Compromise in an age of party polarization (2020)
in: Oxford scholarship online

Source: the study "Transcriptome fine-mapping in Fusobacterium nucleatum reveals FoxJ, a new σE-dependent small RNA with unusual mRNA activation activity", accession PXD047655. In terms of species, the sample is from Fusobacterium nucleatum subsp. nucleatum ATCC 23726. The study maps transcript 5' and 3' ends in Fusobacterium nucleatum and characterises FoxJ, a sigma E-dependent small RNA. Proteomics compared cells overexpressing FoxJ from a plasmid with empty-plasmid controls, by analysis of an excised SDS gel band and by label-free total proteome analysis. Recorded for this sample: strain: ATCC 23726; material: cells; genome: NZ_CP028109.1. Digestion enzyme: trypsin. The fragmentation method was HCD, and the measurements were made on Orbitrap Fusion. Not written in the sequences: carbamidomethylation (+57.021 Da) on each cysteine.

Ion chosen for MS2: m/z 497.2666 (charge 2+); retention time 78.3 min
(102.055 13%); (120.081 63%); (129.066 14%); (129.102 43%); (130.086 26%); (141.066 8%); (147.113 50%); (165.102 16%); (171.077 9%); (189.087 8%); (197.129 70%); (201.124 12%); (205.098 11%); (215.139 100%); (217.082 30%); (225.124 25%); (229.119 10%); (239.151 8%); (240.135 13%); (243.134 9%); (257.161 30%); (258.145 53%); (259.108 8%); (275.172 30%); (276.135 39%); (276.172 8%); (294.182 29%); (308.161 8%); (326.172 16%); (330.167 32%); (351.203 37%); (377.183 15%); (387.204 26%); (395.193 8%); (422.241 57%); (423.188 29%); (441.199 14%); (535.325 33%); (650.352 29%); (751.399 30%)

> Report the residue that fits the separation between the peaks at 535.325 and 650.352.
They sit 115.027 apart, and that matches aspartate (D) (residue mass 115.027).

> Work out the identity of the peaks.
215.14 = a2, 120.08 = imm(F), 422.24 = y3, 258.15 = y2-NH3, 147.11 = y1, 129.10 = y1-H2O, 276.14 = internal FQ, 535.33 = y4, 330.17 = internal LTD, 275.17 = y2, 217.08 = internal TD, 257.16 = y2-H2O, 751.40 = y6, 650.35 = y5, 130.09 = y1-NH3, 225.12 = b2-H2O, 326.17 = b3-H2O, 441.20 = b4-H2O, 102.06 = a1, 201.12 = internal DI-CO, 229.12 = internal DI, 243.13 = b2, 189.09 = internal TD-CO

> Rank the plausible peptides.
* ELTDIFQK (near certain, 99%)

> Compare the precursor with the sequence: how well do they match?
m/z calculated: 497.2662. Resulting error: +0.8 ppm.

Congressional debates are increasingly defined by gridlock and stalemate, with partisan showdowns that lead to government shutdowns. Compromise in Congress seems hard to reach. But do politicians deserve all the blame? Legislators who resist concessions and stand firm to their convictions might be doing just what voters want them to do. If this is true, however, then citizens must shoulder some of the responsibility for gridlock in Congress. This book challenges this wisdom and argues that Americans value compromise as a way to resolve differences in times of partisan division. Using evidence from a variety of surveys and innovative experiments, the book demonstrates that citizens want more from politics than just ideological representation - they also care about the processes by which disagreements are settled.